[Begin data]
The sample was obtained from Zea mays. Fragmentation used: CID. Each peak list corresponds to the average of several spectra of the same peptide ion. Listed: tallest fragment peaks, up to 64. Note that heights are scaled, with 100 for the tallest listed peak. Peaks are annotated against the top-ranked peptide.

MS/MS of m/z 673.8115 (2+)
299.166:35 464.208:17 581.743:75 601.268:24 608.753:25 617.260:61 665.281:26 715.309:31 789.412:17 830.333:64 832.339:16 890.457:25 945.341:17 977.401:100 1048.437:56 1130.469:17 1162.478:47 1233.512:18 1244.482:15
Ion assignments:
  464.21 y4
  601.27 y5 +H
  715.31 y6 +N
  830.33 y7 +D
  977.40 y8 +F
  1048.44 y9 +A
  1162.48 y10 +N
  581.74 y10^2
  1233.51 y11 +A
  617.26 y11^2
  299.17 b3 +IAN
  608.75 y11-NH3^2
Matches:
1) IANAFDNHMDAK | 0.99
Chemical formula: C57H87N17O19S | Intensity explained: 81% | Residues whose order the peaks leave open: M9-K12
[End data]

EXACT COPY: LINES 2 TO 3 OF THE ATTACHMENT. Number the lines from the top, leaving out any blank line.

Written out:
MS/MS of m/z 673.8115 (2+)
299.166:35 464.208:17 581.743:75 601.268:24 608.753:25 617.260:61 665.281:26 715.309:31 789.412:17 830.333:64 832.339:16 890.457:25 945.341:17 977.401:100 1048.437:56 1130.469:17 1162.478:47 1233.512:18 1244.482:15